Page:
The EFL advised The Athletic that the referee’s first port of call before deciding whether to suspend the game is by consulting with the stadium safety officer via the fourth official. Not all medical emergencies require the game to stop. However, it has been acknowledged that due to a spate of incidents last season in the stands there is heightened awareness, especially during the COVID-19 pandemic and after a number of players have collapsed on the pitch. Christian Eriksen did so while playing for Denmark during Euro 2020. Last season, during the game between Watford and Chelsea on December 1, action was halted for 32 minutes after one fan suffered a cardiac arrest.

Fans were escorted from the pitch as they tried to tell people about the medical emergency (Photo: Getty Images)


Fans were escorted from the pitch as they tried to tell people about the medical emergency (Photo: Getty Images)

On that occasion at Vicarage Road, much like during the game against Sheffield United, fans urged those on the pitch to stop playing. The only difference appears to be that officials became aware of the issue far quicker in the previous incident. The EFL advise that two medical teams are present at all games, one to cater for the players and officials and one to tend to ill and injured spectators.

In previous incidents, medical staff from respective teams have gone to the aid of those in the stands. However, it has been highlighted by the league that there is no expectation placed on club doctors to attend a crowd-based emergency unless at a specific request comes from the crowd medical team or stadium safety officer.

“If a supporter becomes unwell at an EFL Club’s stadium and requires medical assistance, then we strongly advise that the nearest steward is made aware, who will ensure that the crowd medical team is notified and that appropriate care is provided,” explained an EFL statement last season.

“Supporters are asked not to alert players or staff on the pitch as in most cases the crowd medical team will be able to provide medical care as the match continues. Should a situation arise where there is a need for the match to be halted, a decision will be taken between the crowd medical team, the ground safety team and the match officials with the information relayed to the supporters at the ground.

“This is in line with the briefing note produced by National Events Medicine Advisory Group (NEMAG) in conjunction with the Sports Grounds Safety Authority’s (SGSA) and football authorities.”

Other considerations come into play when deciding whether, or for how long, to suspend play. The EFL advise that delays can increase the risk of muscular-skeletal injury to players, and fans due to unexpected crowd movements in stairwells and concourses. Suspending evening games for significant periods also can have implications for crowds leaving the stadium and for onward public transport journeys.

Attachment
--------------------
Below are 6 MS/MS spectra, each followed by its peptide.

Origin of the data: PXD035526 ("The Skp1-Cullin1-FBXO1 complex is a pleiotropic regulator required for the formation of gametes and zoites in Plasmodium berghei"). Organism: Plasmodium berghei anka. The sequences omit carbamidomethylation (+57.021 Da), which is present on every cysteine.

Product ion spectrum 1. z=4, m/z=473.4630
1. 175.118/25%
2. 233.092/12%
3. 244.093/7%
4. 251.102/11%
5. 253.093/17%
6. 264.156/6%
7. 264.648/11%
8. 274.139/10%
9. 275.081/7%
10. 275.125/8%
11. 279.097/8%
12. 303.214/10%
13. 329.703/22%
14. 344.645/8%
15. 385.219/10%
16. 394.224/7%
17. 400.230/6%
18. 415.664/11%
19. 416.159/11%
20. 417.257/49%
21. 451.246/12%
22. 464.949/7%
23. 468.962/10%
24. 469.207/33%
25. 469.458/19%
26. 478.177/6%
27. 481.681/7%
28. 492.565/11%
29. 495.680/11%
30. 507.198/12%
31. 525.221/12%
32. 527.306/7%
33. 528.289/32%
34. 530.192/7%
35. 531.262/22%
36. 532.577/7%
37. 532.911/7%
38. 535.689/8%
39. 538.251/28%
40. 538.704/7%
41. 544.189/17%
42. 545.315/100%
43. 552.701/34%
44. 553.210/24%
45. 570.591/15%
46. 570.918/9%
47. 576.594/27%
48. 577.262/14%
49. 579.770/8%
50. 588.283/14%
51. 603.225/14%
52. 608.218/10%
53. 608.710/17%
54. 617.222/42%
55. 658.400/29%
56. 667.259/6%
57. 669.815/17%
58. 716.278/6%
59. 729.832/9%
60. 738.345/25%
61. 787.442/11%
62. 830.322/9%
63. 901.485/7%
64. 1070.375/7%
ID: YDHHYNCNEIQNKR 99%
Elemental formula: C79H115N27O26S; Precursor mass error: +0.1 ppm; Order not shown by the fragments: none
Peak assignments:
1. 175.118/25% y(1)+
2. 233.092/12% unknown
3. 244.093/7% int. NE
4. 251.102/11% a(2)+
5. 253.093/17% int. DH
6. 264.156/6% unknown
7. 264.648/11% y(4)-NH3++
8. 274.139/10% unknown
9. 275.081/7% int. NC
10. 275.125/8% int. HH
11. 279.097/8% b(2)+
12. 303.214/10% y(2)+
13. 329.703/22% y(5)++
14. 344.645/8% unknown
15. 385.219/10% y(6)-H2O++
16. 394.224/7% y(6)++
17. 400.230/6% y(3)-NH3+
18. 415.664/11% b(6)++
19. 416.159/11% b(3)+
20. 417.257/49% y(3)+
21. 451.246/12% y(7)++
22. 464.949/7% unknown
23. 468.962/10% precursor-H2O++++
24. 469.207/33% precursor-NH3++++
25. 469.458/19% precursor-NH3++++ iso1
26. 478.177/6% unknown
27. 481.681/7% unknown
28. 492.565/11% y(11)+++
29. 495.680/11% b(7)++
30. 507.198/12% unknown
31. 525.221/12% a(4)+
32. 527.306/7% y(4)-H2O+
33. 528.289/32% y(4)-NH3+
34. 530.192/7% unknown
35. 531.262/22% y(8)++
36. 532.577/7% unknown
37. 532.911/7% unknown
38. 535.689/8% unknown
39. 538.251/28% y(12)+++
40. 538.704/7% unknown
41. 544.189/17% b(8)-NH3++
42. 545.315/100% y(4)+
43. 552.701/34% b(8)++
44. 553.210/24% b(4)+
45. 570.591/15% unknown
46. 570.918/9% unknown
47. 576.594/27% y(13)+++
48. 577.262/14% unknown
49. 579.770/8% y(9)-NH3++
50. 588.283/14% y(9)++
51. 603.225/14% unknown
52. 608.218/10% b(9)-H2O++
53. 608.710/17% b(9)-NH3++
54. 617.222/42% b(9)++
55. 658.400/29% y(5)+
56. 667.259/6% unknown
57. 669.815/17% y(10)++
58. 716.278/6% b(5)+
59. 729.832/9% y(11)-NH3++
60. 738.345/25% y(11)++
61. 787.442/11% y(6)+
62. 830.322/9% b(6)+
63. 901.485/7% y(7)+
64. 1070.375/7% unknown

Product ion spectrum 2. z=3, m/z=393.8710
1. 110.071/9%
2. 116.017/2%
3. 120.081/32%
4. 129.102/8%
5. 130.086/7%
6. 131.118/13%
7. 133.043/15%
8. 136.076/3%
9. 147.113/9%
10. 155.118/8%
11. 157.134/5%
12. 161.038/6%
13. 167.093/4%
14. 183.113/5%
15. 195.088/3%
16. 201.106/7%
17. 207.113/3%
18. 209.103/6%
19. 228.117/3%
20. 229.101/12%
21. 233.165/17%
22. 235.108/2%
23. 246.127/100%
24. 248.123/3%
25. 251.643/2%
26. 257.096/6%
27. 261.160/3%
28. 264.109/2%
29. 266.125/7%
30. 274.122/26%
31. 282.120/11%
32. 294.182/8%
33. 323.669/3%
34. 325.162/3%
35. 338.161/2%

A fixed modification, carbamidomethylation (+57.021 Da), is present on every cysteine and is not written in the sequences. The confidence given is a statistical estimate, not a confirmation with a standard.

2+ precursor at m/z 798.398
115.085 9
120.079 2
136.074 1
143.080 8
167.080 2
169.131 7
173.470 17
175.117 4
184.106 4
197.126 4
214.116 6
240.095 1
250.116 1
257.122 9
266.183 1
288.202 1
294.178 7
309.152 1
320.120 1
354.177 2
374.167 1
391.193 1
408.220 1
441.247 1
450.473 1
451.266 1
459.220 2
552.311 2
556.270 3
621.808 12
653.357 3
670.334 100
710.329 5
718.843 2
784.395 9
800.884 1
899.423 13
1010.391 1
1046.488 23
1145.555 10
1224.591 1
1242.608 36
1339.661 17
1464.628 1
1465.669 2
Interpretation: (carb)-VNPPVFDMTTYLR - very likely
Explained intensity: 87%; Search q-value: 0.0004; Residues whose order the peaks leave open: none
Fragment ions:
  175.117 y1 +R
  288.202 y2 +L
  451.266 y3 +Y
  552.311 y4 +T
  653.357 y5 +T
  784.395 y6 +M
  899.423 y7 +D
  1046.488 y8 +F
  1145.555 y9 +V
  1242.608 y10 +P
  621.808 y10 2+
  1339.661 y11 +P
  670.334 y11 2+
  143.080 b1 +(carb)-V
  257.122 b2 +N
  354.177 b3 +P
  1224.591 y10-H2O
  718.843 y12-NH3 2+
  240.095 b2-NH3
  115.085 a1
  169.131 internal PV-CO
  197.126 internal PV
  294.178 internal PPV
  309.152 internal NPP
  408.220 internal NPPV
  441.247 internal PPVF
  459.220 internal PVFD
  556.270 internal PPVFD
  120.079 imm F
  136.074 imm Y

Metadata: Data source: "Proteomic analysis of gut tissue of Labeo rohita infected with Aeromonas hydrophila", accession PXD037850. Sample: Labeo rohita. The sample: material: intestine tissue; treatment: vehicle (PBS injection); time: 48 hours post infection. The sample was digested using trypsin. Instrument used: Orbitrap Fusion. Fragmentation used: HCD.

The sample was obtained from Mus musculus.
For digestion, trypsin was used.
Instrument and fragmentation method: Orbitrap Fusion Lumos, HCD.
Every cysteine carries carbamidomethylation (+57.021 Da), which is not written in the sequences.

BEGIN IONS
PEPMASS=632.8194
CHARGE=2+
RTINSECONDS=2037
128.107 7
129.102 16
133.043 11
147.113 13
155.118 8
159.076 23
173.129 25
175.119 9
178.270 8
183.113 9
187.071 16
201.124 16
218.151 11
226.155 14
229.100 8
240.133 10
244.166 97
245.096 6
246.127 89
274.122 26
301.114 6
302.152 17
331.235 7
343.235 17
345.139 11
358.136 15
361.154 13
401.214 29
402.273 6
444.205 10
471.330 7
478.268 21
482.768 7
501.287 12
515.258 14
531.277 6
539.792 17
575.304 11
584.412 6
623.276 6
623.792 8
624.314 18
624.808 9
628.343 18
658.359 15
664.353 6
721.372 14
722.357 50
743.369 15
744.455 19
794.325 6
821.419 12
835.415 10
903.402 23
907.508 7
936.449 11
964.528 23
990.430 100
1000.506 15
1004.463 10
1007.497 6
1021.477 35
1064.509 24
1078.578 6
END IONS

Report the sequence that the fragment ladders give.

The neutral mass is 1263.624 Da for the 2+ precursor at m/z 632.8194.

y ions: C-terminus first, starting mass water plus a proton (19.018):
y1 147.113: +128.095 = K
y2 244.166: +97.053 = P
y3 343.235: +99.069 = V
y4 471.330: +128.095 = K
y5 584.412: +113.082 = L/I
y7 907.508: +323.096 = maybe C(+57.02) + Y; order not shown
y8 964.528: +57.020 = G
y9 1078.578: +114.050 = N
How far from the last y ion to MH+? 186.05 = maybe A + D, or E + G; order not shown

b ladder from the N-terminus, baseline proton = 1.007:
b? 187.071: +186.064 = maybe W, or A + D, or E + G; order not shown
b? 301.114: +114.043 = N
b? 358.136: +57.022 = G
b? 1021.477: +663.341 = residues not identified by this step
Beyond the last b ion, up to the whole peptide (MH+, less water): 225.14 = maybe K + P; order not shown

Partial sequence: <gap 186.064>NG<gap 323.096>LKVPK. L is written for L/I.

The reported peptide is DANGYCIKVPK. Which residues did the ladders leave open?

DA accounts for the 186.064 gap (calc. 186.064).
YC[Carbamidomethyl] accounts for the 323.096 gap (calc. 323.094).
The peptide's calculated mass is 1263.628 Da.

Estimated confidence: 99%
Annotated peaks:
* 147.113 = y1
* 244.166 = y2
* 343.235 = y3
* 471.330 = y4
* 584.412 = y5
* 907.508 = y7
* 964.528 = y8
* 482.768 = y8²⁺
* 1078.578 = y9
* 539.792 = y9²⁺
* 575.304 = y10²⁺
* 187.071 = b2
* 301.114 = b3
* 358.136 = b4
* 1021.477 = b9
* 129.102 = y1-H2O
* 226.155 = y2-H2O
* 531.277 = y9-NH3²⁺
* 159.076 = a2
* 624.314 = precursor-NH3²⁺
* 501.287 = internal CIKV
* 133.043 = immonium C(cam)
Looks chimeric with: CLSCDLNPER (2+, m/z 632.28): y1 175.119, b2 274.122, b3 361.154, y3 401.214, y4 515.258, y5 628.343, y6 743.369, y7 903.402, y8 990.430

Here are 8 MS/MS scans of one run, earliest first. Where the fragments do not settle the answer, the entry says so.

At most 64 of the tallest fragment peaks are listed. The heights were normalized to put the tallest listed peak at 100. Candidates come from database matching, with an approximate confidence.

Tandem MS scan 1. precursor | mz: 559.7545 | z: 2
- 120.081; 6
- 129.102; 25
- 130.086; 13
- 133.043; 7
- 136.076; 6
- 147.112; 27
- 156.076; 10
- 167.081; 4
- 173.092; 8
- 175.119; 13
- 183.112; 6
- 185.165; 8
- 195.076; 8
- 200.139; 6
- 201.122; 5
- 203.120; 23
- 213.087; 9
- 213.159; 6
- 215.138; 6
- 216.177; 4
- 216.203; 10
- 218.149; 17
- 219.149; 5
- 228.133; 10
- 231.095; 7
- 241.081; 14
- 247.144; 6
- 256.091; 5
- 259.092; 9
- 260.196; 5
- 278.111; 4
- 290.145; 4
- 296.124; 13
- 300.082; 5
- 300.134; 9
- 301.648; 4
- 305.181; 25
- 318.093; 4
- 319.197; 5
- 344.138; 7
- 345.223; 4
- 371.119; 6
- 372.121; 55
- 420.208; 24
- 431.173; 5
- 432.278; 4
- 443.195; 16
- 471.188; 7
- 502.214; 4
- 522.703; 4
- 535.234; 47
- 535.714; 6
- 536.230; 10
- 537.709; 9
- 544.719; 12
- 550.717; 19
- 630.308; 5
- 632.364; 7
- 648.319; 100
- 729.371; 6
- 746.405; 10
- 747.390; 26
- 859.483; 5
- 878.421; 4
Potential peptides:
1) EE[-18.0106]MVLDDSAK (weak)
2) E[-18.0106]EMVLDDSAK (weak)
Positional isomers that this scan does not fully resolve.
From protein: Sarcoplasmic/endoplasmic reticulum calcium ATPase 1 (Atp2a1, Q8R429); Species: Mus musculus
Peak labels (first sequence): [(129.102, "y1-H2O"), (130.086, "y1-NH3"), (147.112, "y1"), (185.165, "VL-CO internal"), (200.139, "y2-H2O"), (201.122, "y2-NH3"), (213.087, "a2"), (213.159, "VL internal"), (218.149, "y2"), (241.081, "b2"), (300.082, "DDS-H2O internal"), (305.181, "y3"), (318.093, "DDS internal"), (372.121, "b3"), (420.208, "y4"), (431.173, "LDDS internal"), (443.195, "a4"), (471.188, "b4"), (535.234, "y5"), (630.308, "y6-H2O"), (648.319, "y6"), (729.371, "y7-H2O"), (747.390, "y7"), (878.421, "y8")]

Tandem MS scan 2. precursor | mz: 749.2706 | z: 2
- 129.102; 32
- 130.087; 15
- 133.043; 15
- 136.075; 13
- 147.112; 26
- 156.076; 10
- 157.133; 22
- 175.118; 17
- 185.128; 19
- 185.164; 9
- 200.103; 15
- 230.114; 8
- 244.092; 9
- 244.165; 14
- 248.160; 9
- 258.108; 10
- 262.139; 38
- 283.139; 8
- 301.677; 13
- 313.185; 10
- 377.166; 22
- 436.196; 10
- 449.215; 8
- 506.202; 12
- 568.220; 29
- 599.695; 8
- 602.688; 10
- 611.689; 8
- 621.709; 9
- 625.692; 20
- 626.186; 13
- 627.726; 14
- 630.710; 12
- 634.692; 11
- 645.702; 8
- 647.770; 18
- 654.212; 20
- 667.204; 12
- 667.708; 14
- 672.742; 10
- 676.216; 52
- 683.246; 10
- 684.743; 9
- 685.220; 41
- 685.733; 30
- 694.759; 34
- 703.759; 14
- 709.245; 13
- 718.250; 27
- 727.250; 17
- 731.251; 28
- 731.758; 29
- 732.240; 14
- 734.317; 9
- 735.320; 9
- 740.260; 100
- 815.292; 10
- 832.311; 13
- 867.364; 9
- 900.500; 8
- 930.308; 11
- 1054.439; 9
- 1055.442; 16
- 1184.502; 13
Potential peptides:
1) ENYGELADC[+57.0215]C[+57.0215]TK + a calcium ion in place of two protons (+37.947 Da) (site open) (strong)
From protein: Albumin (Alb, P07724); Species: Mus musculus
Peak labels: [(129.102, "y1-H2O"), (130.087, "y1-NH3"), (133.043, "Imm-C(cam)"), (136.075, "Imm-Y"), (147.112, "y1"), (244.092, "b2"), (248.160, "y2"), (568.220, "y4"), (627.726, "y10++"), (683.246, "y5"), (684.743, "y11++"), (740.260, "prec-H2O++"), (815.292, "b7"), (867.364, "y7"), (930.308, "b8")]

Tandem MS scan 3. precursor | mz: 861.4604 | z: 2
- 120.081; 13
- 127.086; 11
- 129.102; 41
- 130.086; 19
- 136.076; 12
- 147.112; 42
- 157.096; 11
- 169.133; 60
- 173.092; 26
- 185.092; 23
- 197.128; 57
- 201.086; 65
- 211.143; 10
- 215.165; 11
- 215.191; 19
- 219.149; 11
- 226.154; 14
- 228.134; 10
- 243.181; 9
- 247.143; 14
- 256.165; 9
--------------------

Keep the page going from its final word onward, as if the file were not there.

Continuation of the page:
“For spectators, it’s important to emphasise that whilst individuals may be ill or injured, medical teams are there for all spectators inside the stadium. If you have a stoppage in a crowd of 50,000, we might be treating one patient but we’re also responsible for the other 49,999,” Dr Joe Cosgrove, a major sports crowd doctor explains to The Athletic. 

“I understand perfectly that peoples’ initial feelings that this view sounds callous but there’s good reason for it. Safety officers will be in match control with excellent CCTV and will have a very good handle on what is happening at the incident.

“They should be working with match commanders with skills from all three emergency services. Any direction to stop the game should come via consultation with the safety officer, rather than from the field of play.”

Cosgrove helped to save the life of 80-year-old Newcastle fan Alan Smith at last season’s match between Newcastle and Tottenham during which players including Sergio Reguilon came in direct contact with fans before alerting match officials. Eric Dier also signalled to medical staff by the dug-outs to provide a defibrillator.

“That may have developed a mindset and perceived responsibility among players and match officials that they need to stop the game because of what happened at Newcastle,” says Cosgrove. “I do know that Tottenham players were very aware and concerned about what had happened to Christian Eriksen during the Euros. I suspect that this may have had an influence on what happened that evening.

“It’s very understandable. He was a former team-mate and if you consider what happened to Charlie Wyke (the Wigan Athletic striker who collapsed in November), professional footballers may feel both exposed to and responsible for dealing with cardiac arrests. This in turn may have led to match officials feeling additionally responsible for such events and feeling that something should be done.

“The message we’re all trying to get across is to reassure players and match officials that there are teams in the crowd there to deal with emergencies and that they don’t have to feel pressurised to stop the game.”

The Football Safety Officers Association met in March to discuss the trends, while the Sports Grounds Safety Authority (SGSA) is understood to be working with Professional Game Match Officials Board (PGMOL) to improve awareness of the best practices.

(Photo: Getty Images)